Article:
The threats followed a series-ending injury to Blues goaltender Jordan Binnington after a collision involving Kadri.
Just 6:45 into the first period of Game 3, Kadri and Blues defenseman Calle Rosen crashed into Binnington. The collision caused a lower body injury to Binnington that forced him to leave the game and put him out for the rest of their series. Backup Ville Husso, who started the postseason as the Blues’ No. 1 netminder, entered the game and gave up four goals on 23 shots in the 5-2 defeat. The Avalanche hold a 2-1 series lead heading into Game 4 on Monday night in St. Louis.
On Sunday, hockey player Akim Aliu tweeted that he had spoken to Kadri and that the Avalanche center “has been subject to so many racist attacks and threats since last night that police had to be brought in.” Aliu and Kadri are founding members of the Hockey Diversity Alliance, an organization of current and former hockey players of color that is seeking to eradicate racism from the game.
Kadri is a Muslim of Lebanese descent.
“Racist attacks like this have no place in hockey and should be investigated and reported on,” Aliu said.
Colorado issued a statement to the media on Sunday, saying “the Avalanche organization is aware of threats made toward Nazem Kadri and is working with local law enforcement to investigate.”
After Game 3, Blues coach Craig Berube questioned Kadri’s role in the injury. “Look at Kadri’s reputation. That’s all I’ve got to say,” he said of Kadri, who has multiple postseason suspensions, including an eight-game ban for an illegal check to the head of St. Louis defenseman Justin Faulk in the 2021 playoffs.
There was no penalty called on Kadri on the play. The NHL Department of Player Safety determined there was no supplemental discipline necessary for him.
Aliu told ESPN that Kadri felt unsafe at the Avalanche’s team hotel in St. Louis, partially due to social media threats. He said there had to be additional police stationed in front of the hotel due to these threats.
Aliu also called out the St. Louis coach for making insinuations based on Kadri’s reputation.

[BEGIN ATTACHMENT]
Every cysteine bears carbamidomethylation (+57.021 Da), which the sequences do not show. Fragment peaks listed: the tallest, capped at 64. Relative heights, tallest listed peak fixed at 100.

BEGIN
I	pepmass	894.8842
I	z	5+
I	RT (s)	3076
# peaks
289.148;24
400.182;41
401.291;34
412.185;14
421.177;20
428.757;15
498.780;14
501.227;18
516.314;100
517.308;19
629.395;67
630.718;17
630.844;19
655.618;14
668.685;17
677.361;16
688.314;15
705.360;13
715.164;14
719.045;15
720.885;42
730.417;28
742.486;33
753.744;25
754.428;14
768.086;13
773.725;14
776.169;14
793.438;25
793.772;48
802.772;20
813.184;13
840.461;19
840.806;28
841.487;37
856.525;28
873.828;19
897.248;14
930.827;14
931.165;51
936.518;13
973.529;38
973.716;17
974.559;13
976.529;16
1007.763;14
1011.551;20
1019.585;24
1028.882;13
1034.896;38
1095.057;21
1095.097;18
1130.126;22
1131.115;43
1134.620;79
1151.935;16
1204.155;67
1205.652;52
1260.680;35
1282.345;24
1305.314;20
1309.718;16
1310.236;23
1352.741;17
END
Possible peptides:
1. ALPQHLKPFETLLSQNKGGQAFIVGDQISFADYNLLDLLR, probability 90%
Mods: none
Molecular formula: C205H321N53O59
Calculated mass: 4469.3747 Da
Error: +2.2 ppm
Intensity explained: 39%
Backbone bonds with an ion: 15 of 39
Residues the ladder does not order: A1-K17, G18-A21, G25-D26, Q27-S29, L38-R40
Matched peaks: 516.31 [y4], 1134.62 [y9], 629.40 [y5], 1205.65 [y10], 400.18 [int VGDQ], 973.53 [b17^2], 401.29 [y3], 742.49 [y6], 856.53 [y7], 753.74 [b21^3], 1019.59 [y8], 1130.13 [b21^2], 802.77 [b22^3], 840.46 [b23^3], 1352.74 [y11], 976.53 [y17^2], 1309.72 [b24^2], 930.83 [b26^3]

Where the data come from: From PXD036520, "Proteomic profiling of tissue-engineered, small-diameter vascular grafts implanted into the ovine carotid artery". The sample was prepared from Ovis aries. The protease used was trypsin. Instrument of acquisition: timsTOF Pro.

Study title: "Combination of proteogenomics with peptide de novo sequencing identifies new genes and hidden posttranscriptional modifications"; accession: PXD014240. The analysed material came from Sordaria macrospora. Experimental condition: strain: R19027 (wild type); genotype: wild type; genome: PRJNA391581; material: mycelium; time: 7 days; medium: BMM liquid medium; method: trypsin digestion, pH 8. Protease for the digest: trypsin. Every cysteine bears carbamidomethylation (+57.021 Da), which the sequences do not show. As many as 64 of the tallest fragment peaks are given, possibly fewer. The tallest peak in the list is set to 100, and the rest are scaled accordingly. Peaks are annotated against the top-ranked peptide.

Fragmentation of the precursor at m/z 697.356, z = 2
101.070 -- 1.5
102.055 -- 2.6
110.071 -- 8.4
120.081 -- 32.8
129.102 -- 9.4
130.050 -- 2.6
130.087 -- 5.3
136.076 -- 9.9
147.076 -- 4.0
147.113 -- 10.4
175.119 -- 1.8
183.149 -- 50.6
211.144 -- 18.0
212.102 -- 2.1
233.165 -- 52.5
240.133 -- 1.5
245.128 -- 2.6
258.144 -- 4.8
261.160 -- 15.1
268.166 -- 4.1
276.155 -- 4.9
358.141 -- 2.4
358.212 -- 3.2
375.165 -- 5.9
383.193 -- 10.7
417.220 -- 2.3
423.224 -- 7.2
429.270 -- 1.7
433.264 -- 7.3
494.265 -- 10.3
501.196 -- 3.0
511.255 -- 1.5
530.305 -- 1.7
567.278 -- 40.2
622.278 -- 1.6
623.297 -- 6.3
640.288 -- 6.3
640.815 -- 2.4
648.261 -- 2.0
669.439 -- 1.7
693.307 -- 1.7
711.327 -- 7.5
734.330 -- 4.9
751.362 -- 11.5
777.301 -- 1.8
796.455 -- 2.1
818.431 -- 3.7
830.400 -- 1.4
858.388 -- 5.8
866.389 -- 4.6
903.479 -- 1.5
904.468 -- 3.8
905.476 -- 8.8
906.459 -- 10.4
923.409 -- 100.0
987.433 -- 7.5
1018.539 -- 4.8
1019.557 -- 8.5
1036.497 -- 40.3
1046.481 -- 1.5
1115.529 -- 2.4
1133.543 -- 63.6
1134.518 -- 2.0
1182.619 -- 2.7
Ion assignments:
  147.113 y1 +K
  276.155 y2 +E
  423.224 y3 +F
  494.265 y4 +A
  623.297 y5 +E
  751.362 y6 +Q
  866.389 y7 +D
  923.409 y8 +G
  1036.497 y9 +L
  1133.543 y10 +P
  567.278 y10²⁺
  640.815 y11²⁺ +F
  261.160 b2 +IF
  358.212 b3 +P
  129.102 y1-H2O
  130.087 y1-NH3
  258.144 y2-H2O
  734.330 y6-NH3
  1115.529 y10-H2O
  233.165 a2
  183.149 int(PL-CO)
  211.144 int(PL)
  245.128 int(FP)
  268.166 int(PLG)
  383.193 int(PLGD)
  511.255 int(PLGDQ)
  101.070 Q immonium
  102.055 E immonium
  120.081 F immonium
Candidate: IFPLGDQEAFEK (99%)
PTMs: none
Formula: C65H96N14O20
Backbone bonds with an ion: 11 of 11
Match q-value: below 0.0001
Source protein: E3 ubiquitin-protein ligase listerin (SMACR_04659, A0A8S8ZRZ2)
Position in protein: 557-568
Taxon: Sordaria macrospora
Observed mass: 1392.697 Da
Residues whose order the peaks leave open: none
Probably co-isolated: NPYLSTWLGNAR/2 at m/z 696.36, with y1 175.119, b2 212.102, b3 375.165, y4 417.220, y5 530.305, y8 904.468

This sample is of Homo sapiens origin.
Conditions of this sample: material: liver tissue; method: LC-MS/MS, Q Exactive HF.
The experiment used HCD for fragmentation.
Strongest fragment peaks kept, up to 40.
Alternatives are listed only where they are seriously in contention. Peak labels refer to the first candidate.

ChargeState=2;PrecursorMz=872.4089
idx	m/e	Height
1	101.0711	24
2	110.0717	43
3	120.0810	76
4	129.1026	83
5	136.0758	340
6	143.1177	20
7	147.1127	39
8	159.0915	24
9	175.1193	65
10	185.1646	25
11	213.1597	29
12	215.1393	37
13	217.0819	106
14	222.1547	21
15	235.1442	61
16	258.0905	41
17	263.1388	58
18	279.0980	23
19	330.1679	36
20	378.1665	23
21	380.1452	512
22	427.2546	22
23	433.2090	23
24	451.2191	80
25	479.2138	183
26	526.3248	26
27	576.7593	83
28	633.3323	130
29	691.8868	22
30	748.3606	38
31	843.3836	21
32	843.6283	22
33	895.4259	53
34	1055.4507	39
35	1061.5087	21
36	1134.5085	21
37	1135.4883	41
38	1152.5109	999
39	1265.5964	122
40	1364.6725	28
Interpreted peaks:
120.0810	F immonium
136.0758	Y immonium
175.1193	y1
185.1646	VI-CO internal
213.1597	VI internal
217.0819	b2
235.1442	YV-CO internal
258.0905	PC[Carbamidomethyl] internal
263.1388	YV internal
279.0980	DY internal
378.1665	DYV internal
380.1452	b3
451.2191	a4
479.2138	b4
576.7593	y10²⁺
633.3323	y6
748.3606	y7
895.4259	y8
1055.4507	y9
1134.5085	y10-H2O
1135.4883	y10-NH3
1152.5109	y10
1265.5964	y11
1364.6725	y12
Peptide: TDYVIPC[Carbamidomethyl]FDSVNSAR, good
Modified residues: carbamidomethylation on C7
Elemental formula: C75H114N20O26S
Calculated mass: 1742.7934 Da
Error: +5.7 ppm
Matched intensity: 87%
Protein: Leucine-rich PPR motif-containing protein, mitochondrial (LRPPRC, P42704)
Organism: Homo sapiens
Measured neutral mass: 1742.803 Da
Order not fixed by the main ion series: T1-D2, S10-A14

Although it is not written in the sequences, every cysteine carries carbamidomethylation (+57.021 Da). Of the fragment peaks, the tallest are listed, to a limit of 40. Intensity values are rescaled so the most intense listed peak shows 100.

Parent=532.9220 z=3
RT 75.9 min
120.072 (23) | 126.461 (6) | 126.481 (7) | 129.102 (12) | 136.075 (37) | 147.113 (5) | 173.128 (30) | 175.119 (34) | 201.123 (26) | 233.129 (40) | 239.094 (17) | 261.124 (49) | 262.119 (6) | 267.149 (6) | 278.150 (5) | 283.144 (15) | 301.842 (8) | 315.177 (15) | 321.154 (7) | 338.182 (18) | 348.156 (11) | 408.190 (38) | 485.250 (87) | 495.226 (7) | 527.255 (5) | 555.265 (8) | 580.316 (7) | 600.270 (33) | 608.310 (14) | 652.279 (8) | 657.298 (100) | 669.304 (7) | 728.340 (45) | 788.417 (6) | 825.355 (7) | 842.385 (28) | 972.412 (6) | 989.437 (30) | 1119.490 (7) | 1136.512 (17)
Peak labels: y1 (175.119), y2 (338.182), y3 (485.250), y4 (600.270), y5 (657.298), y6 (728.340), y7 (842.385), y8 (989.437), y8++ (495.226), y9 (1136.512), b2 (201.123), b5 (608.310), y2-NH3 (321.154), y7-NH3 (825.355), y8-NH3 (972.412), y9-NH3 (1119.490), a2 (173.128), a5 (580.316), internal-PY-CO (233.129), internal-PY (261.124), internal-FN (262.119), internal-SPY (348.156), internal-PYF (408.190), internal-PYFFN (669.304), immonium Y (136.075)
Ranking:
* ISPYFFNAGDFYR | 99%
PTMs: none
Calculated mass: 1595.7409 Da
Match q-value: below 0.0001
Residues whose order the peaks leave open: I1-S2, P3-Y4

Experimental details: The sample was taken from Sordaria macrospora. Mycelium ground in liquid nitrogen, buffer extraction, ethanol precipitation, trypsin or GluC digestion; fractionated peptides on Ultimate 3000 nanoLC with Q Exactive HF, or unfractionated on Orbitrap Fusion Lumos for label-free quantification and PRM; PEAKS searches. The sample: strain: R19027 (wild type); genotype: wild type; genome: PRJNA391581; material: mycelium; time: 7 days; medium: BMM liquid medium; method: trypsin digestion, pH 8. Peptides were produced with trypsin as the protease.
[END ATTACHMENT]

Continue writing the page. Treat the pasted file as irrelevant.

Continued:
“Berube is not one that should be talking about reputation. The guy is on record for calling another player a ‘monkey’ but he’s talking about reputation,” Aliu said.
Berube, who has First Nations ancestry, was suspended for one game in November 1997 for calling Florida Panthers forward Peter Worrell “a monkey” while Berube was playing for the Washington Capitals. He apologized to Worrell in a phone call and Worrell said he accepted that it was “not in the context that it was meant.”
Kadri defended his actions in Game 3.
“I just see a loose puck, really. It was just kind of sitting behind him. Their defenseman collided with me and pushed me into him. Had that not been the case, I don’t think I would have hit him at all,” he said.
The situation with Binnington took an odd turn after the game. Kadri was doing a postgame interview with TNT and talking about the collision. He paused for a moment and then continued, eventually telling the broadcast that Binnington may have thrown a water bottle at him. In his postgame news conference, Kadri didn’t back off that insinuation.
According to The Athletic, two people confirmed it was Binnington who threw the water bottle. Multiple NHL sources told ESPN on Sunday that the league would not fine nor suspend Binnington over the incident.